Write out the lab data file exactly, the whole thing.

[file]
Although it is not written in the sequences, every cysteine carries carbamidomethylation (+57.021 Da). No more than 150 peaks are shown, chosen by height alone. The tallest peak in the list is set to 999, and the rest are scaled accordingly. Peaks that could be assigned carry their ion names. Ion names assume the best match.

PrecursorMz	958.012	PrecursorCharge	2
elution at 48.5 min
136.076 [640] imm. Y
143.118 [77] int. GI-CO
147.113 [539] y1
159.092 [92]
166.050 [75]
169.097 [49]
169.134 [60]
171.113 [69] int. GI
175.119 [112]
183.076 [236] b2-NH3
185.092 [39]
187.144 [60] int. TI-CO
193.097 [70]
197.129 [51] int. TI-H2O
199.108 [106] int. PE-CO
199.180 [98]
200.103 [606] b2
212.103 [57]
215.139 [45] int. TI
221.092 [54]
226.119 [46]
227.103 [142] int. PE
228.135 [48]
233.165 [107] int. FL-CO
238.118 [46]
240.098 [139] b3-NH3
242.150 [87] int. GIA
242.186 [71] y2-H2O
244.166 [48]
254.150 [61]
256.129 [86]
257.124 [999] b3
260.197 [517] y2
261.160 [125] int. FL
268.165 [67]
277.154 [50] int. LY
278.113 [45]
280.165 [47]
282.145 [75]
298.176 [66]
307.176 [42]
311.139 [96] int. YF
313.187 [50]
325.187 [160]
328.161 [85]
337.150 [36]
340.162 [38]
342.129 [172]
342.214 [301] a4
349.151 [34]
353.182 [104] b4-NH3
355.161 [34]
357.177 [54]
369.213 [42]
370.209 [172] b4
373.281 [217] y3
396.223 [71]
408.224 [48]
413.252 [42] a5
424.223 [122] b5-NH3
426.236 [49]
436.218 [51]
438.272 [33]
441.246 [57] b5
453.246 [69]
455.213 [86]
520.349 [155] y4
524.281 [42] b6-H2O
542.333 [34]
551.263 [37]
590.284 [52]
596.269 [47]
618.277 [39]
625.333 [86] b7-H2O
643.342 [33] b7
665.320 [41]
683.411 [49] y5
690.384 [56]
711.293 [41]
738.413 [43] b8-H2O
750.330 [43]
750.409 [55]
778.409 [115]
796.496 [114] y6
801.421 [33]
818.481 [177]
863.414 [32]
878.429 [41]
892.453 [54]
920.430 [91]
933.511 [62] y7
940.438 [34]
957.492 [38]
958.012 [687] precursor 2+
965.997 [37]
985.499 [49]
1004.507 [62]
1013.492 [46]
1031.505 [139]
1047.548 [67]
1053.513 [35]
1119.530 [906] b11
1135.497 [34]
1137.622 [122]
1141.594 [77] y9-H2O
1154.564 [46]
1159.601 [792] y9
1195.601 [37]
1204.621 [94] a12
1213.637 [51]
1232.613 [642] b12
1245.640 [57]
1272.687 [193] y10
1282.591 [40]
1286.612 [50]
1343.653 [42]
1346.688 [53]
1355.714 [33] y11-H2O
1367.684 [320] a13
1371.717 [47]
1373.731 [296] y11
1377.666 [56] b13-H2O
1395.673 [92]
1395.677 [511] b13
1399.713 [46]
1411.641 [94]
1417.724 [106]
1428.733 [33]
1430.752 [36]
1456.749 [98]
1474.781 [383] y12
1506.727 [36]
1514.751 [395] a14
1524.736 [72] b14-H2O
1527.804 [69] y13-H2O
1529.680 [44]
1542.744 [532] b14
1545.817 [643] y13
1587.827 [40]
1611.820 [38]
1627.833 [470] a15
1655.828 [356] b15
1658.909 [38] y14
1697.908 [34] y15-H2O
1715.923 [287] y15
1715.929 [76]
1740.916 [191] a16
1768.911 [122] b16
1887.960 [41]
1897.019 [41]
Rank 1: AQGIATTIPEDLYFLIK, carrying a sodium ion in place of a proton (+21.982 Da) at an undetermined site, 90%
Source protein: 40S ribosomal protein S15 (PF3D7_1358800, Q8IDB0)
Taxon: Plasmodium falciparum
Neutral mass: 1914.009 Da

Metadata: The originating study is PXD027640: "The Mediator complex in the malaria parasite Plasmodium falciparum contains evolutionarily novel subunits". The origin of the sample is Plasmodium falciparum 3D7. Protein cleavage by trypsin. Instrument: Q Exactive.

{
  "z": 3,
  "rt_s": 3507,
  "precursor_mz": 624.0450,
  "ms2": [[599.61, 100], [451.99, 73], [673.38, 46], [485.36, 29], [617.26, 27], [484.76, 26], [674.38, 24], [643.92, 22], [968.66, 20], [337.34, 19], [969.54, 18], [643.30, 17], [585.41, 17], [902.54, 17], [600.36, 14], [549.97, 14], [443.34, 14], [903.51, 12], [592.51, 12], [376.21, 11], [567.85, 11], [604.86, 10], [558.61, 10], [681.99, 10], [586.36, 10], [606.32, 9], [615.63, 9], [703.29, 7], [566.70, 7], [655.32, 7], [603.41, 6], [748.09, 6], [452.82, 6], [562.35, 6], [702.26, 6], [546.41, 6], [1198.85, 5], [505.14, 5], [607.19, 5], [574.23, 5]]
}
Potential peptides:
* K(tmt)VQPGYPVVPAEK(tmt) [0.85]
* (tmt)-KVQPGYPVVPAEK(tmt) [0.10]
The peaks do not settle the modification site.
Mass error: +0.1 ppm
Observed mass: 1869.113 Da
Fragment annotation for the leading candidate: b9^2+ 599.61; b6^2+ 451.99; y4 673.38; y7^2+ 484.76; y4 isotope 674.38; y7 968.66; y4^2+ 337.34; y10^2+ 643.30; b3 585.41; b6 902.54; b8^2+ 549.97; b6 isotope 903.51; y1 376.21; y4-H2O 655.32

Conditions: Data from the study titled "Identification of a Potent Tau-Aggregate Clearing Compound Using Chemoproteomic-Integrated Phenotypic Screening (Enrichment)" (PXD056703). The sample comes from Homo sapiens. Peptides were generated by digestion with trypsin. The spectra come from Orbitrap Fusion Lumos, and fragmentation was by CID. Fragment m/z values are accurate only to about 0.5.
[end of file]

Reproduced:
Although it is not written in the sequences, every cysteine carries carbamidomethylation (+57.021 Da). No more than 150 peaks are shown, chosen by height alone. The tallest peak in the list is set to 999, and the rest are scaled accordingly. Peaks that could be assigned carry their ion names. Ion names assume the best match.

PrecursorMz	958.012	PrecursorCharge	2
elution at 48.5 min
136.076 [640] imm. Y
143.118 [77] int. GI-CO
147.113 [539] y1
159.092 [92]
166.050 [75]
169.097 [49]
169.134 [60]
171.113 [69] int. GI
175.119 [112]
183.076 [236] b2-NH3
185.092 [39]
187.144 [60] int. TI-CO
193.097 [70]
197.129 [51] int. TI-H2O
199.108 [106] int. PE-CO
199.180 [98]
200.103 [606] b2
212.103 [57]
215.139 [45] int. TI
221.092 [54]
226.119 [46]
227.103 [142] int. PE
228.135 [48]
233.165 [107] int. FL-CO
238.118 [46]
240.098 [139] b3-NH3
242.150 [87] int. GIA
242.186 [71] y2-H2O
244.166 [48]
254.150 [61]
256.129 [86]
257.124 [999] b3
260.197 [517] y2
261.160 [125] int. FL
268.165 [67]
277.154 [50] int. LY
278.113 [45]
280.165 [47]
282.145 [75]
298.176 [66]
307.176 [42]
311.139 [96] int. YF
313.187 [50]
325.187 [160]
328.161 [85]
337.150 [36]
340.162 [38]
342.129 [172]
342.214 [301] a4
349.151 [34]
353.182 [104] b4-NH3
355.161 [34]
357.177 [54]
369.213 [42]
370.209 [172] b4
373.281 [217] y3
396.223 [71]
408.224 [48]
413.252 [42] a5
424.223 [122] b5-NH3
426.236 [49]
436.218 [51]
438.272 [33]
441.246 [57] b5
453.246 [69]
455.213 [86]
520.349 [155] y4
524.281 [42] b6-H2O
542.333 [34]
551.263 [37]
590.284 [52]
596.269 [47]
618.277 [39]
625.333 [86] b7-H2O
643.342 [33] b7
665.320 [41]
683.411 [49] y5
690.384 [56]
711.293 [41]
738.413 [43] b8-H2O
750.330 [43]
750.409 [55]
778.409 [115]
796.496 [114] y6
801.421 [33]
818.481 [177]
863.414 [32]
878.429 [41]
892.453 [54]
920.430 [91]
933.511 [62] y7
940.438 [34]
957.492 [38]
958.012 [687] precursor 2+
965.997 [37]
985.499 [49]
1004.507 [62]
1013.492 [46]
1031.505 [139]
1047.548 [67]
1053.513 [35]
1119.530 [906] b11
1135.497 [34]
1137.622 [122]
1141.594 [77] y9-H2O
1154.564 [46]
1159.601 [792] y9
1195.601 [37]
1204.621 [94] a12
1213.637 [51]
1232.613 [642] b12
1245.640 [57]
1272.687 [193] y10
1282.591 [40]
1286.612 [50]
1343.653 [42]
1346.688 [53]
1355.714 [33] y11-H2O
1367.684 [320] a13
1371.717 [47]
1373.731 [296] y11
1377.666 [56] b13-H2O
1395.673 [92]
1395.677 [511] b13
1399.713 [46]
1411.641 [94]
1417.724 [106]
1428.733 [33]
1430.752 [36]
1456.749 [98]
1474.781 [383] y12
1506.727 [36]
1514.751 [395] a14
1524.736 [72] b14-H2O
1527.804 [69] y13-H2O
1529.680 [44]
1542.744 [532] b14
1545.817 [643] y13
1587.827 [40]
1611.820 [38]
1627.833 [470] a15
1655.828 [356] b15
1658.909 [38] y14
1697.908 [34] y15-H2O
1715.923 [287] y15
1715.929 [76]
1740.916 [191] a16
1768.911 [122] b16
1887.960 [41]
1897.019 [41]
Rank 1: AQGIATTIPEDLYFLIK, carrying a sodium ion in place of a proton (+21.982 Da) at an undetermined site, 90%
Source protein: 40S ribosomal protein S15 (PF3D7_1358800, Q8IDB0)
Taxon: Plasmodium falciparum
Neutral mass: 1914.009 Da

Metadata: The originating study is PXD027640: "The Mediator complex in the malaria parasite Plasmodium falciparum contains evolutionarily novel subunits". The origin of the sample is Plasmodium falciparum 3D7. Protein cleavage by trypsin. Instrument: Q Exactive.

{
  "z": 3,
  "rt_s": 3507,
  "precursor_mz": 624.0450,
  "ms2": [[599.61, 100], [451.99, 73], [673.38, 46], [485.36, 29], [617.26, 27], [484.76, 26], [674.38, 24], [643.92, 22], [968.66, 20], [337.34, 19], [969.54, 18], [643.30, 17], [585.41, 17], [902.54, 17], [600.36, 14], [549.97, 14], [443.34, 14], [903.51, 12], [592.51, 12], [376.21, 11], [567.85, 11], [604.86, 10], [558.61, 10], [681.99, 10], [586.36, 10], [606.32, 9], [615.63, 9], [703.29, 7], [566.70, 7], [655.32, 7], [603.41, 6], [748.09, 6], [452.82, 6], [562.35, 6], [702.26, 6], [546.41, 6], [1198.85, 5], [505.14, 5], [607.19, 5], [574.23, 5]]
}
Potential peptides:
* K(tmt)VQPGYPVVPAEK(tmt) [0.85]
* (tmt)-KVQPGYPVVPAEK(tmt) [0.10]
The peaks do not settle the modification site.
Mass error: +0.1 ppm
Observed mass: 1869.113 Da
Fragment annotation for the leading candidate: b9^2+ 599.61; b6^2+ 451.99; y4 673.38; y7^2+ 484.76; y4 isotope 674.38; y7 968.66; y4^2+ 337.34; y10^2+ 643.30; b3 585.41; b6 902.54; b8^2+ 549.97; b6 isotope 903.51; y1 376.21; y4-H2O 655.32

Conditions: Data from the study titled "Identification of a Potent Tau-Aggregate Clearing Compound Using Chemoproteomic-Integrated Phenotypic Screening (Enrichment)" (PXD056703). The sample comes from Homo sapiens. Peptides were generated by digestion with trypsin. The spectra come from Orbitrap Fusion Lumos, and fragmentation was by CID. Fragment m/z values are accurate only to about 0.5.